8.2.12

Managing Paris Expectations

Pont des Arts, Paris

Winter, despite representing a painstakingly long, often melancholic and forceful entry into the new year, means a blank canvas of travel lays before us. To cure the post-holiday blues, we immediately begin thinking about our next getaway or at least dreaming about one. For many, a first, second or twentieth Paris adventure is on the horizon but with it arises a few concerns.

How much French do I need to know? Will it rain everyday? Will the French be rude (yes, that question still comes up)? Can I get around by foot? Enthusiasm for a foreign destination can quickly dissolve if certain travel fears aren't placated before take-off but I think it's necessary to go a step further. When people tell me they felt disappointed by their experience in Paris, I try to get a sense for what they had imagined. Often, disproportionate expectations are at the source of the problem. The reality is, the city is imperfect and unable to entertain the idealized fantasies most of us are guilty of having.

In an effort to control feelings of disappointment, it's important to manage expectations. For Paris, keep these things in mind:


| The Welcome
A reader contacted me recently for advice in anticipation of her three-month trip to France. She asked whether it was crucial she speak French or if she would be able to coast by her English. To receive the respect, courtesy and attention from any French person, a linguistic effort must be made. The welcome you receive will be dependent on your attempts, no matter how basic your level of understanding. Even though the French might end up resorting to English after watching you struggle to piece together a coherent sentence, they'll be flattered you tried.

One caveat: make sure bonjour is one of the words you employ. I can't guarantee that the often-embellished, grumpy French disposition won't cross your path at some point, but being able to communicate with them is a good place to start. {Tip: I used Babbel.com to study Italian and it's an excellent, inexpensive tool}


Antique toys and knickknacks, rue de Bretagne

| The Shopping 
With mainstream, global brands opening outposts all over the capital and French brands finally heading Stateside, there remain few defining characteristics to help us distinguish between being in Paris and being in, say, New York or San Francisco. The only difference between a Gap in Paris and a Gap at home is a higher price tag and more subdued color palette. A disappointing realization for those who thought Paris was home to the world's finest shopping.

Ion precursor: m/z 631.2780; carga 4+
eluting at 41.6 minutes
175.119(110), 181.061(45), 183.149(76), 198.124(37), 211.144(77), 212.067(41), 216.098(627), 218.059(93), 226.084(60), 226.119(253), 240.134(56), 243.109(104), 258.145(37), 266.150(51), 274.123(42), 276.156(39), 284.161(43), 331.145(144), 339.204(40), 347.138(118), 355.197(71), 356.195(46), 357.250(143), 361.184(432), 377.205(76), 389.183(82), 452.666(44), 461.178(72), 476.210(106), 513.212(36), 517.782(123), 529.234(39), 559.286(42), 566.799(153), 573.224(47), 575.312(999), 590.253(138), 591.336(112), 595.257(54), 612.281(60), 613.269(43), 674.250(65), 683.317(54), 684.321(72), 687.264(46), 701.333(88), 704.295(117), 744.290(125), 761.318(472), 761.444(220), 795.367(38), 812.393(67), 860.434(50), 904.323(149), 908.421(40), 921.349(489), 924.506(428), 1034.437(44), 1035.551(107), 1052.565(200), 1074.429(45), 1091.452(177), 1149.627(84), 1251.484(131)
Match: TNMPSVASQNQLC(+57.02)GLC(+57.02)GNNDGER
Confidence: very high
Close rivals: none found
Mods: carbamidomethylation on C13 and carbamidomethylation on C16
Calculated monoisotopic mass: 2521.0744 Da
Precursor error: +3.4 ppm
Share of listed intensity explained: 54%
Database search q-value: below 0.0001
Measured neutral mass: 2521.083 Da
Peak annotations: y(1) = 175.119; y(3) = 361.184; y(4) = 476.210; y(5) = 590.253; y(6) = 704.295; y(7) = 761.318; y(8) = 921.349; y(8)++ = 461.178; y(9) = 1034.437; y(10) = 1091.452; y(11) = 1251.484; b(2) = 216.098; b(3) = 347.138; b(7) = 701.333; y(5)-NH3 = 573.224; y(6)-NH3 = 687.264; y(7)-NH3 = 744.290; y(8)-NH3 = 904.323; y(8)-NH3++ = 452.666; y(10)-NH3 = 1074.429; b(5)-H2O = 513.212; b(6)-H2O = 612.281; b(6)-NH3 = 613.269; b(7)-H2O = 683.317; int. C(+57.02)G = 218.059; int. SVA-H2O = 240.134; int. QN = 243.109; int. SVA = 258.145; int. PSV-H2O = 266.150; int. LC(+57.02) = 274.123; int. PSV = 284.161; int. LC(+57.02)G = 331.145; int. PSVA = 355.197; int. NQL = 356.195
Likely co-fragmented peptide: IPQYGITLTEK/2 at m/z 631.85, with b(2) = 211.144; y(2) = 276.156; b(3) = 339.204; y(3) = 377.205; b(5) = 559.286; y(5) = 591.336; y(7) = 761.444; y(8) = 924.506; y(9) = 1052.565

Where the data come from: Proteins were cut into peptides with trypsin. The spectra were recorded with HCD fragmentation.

But there are still treasures to be found, especially when it comes to antiques, vintage threads and comestibles.   To find them, you'll need to dodge the storefronts you recognize from home and dig deeper. The more you shed the guidebook and allow yourself to get lost in the city, the more likely you will happen upon the good stuff (read: get off the Champs-Elysées).  My friend Anne has some great recommendations in the trendy 9th arrondissement which you can find HERE.

| Le Métro 
Lauded as one of the most efficient subway systems in the world, the Paris métro is over 100 years old and services around 1.4 billion travelers a year. Most stations have signs indicating train intervals and colorful seats for waiting.  Metro strikes notwithstanding, the system deserves its praise for efficiency and regular refurbishments. But as a first-time Paris visitor (or worse, a first-time urban traveler, the métro immediately offends the senses. Layers of filth, grime and miscellaneous liquids line every crevasse while the thick stench of urine, sweat and sulfur (coupled with the occasional whiff of butter) salutes you at every corridor. Unpleasant and ubiquitous.

The unsullied subway in Beijing and Shanghai that I discovered on my recent trip left me imagining how many travelers must be deterred by the Paris métro, regardless of its navigability and ease. While it even repulses locals who spend hours upon hours of their lives underground, its practicality trumps all shortcomings. Besides, it gives the city character. Just don't expect the beauty from above ground to be translated below.

Le Grand Colbert

| The Food 
The Paris food scene has been in a state of crisis for the last few years, trying desperately to salvage a wavering culinary image, and has undoubtedly left a few mouths unsatisfied. Food can make or break a travel experience for me so I understand how it feels to spend weeks scouring guidebooks and magazines for tips on where to eat only to be dismayed by mediocrity.

It goes without saying that restaurants that look and feel like tourist traps probably are and should be avoided (and are likely guilty of using industrial ingredients and relying on ready-made meals - more on that here). But even some of the most hyped, highly recommended places can disappoint. It's a question of anticipating some of the most mind-blowing meals of your life and some of the most shrug-worthy. I find that blogs and articles written by locals are some of the most reliable resources and can lead to some outstanding, under-the-radar eats. For some of my favorite places, click here.

To summarize, if you expect Paris to be an exact manifestation of the fairy-tales you've concocted in your head, you're going to get burned. Keep your lofty imaginations in check, do your research and your visit will be time well-spent.

How do you manage your expectations when you travel? What, if anything, has disappointed you about Paris? 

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